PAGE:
Nigerian Entrepreneur ‘Changing Lives’ With Personal Finance App For Racialized Communities

CBC is highlighting stories from Black Canadian immigrants to share the joys and obstacles on their paths to Black excellence. From their first steps in Canada to the moments that marked their lives. These are your trips here.

When Nigerian-born Akeem Adebisi moved to Winnipeg with his family in 2015, he realized that the local racialized community was having trouble navigating the banking system and making ends meet.

“You know, a lot of people are struggling in our community,” he said. “I mean, the black community here in Manitoba, doing three jobs, doing four jobs, you know, just to make ends meet.”

Adebisi knew many people who were receiving money through payday loans without realizing how the system works.

“This is the challenge that most people face when they come to Canada … if the banking system is not helping them.”

CLOCK | Akeem Adebisi describes his trip to Canada and the launch of the personal finance app:

Why a Nigerian-born entrepreneur created an app to help communities of color manage their finances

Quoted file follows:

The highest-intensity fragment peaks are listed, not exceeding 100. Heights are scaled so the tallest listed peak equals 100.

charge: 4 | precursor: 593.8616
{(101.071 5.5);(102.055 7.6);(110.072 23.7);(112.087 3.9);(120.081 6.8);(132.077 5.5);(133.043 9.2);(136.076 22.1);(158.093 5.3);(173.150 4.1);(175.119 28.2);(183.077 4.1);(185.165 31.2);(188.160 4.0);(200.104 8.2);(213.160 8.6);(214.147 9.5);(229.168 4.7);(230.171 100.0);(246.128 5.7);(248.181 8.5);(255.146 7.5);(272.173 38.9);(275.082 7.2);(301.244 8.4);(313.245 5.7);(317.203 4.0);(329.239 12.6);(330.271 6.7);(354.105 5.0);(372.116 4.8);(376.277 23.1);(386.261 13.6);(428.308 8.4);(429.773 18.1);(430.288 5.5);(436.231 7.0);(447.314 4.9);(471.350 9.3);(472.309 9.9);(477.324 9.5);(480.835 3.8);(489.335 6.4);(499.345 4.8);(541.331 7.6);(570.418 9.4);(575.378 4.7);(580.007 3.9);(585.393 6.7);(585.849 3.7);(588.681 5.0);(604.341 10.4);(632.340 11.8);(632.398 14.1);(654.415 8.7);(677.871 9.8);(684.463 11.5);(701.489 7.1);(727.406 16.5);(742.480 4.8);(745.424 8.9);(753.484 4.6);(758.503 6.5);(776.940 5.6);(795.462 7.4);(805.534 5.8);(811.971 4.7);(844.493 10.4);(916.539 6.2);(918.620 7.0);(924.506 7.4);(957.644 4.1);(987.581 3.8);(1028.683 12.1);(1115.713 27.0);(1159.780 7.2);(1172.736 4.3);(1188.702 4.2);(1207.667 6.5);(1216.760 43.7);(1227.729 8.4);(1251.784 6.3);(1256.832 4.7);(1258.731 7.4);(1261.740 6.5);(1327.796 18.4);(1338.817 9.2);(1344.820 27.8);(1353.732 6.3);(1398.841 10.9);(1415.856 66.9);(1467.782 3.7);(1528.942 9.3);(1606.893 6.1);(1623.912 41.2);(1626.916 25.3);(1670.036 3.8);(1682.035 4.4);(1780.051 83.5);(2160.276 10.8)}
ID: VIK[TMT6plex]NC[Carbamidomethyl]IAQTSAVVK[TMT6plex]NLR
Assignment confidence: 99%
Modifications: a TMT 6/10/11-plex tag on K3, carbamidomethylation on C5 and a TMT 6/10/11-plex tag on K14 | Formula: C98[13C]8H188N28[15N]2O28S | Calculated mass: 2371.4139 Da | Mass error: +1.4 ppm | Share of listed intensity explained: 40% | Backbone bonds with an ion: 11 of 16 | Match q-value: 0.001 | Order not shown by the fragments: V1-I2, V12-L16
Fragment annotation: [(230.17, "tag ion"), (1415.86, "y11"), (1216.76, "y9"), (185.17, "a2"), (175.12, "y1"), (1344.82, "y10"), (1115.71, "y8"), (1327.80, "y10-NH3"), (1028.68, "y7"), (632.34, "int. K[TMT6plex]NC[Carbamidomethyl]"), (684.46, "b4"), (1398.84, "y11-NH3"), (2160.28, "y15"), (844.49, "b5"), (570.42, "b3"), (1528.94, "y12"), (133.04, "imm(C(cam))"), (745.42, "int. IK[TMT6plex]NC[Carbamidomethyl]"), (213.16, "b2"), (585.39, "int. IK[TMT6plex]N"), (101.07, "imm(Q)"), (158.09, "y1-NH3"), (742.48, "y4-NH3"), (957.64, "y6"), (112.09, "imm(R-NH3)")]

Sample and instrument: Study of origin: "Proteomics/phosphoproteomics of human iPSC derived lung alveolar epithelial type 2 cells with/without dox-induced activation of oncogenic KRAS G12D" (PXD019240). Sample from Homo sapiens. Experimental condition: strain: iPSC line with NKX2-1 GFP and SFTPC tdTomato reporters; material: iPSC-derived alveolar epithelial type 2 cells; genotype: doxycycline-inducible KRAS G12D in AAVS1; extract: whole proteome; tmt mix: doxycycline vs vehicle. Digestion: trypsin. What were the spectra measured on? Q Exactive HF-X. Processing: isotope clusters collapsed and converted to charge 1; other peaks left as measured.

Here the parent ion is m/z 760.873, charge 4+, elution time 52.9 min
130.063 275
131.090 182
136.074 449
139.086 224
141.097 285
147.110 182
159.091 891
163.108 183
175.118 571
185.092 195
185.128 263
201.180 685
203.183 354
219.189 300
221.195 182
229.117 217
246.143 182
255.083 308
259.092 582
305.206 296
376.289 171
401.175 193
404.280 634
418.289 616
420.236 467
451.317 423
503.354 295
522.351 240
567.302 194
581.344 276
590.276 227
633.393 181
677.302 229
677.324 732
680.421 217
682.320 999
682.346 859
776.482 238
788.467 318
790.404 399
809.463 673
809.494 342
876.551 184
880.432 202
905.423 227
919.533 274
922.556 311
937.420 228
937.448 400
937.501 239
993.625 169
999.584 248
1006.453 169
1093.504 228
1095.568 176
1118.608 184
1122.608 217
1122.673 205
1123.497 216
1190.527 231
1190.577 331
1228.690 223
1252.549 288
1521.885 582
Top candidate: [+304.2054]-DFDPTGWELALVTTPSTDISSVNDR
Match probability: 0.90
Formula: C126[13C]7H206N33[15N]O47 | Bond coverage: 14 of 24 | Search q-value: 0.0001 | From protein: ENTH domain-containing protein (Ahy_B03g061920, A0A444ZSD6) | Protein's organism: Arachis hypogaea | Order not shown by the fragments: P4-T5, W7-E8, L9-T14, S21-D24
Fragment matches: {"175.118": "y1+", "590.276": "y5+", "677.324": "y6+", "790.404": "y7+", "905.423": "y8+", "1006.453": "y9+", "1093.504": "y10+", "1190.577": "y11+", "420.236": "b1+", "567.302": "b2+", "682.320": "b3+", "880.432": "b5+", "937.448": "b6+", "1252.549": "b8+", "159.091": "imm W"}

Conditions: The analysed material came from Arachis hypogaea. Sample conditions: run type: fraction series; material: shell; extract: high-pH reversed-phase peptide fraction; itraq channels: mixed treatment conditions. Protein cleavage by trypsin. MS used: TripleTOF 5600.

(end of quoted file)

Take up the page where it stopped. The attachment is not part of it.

When Nigerian-born Akeem Adebisi noticed that communities of color in Winnipeg were struggling to navigate the banking system and make ends meet, he decided to create an app to help them save for their goals. 5:03

Adebisi, who comes from a family of entrepreneurs, decided to find a solution, all while navigating his new telecommunications job, where he said he frequently encountered racism from customers.

In 2019, he created AjoPro, an app that helps people save for their goals. These can include anything from paying off student debt to saving for a down payment on a home.

AjoPro advertises itself as a “social money” app that allows users to borrow money from its community with no interest or credit checks, and avoids expensive payday loans.

According to AjoPro’s app store page, the concept is based on a centuries-old self-financing system popularly known as Rotating Savings and Credit Association (ROSCA).

Adebisi says the app, which generated $2 million in transactions last year, has had a positive impact on the people who use it.

“If you look at the response that people have been giving us on our Google, our Google Play or our Android Apple Store, you will see tremendous joy,” he said.

“It’s a feeling that, you know, you can’t really describe: the fact that you’re making people happy, you’re changing lives, you’re making people feel like they belong.”

Being Black in Canada: My Journey Here’s a special series in which Black Canadian immigrants share the joys and obstacles on their paths to Black excellence. From their first steps in Canada to the moments that marked their lives.

Returning to Canada highlights stories about black Canadians. (CBC)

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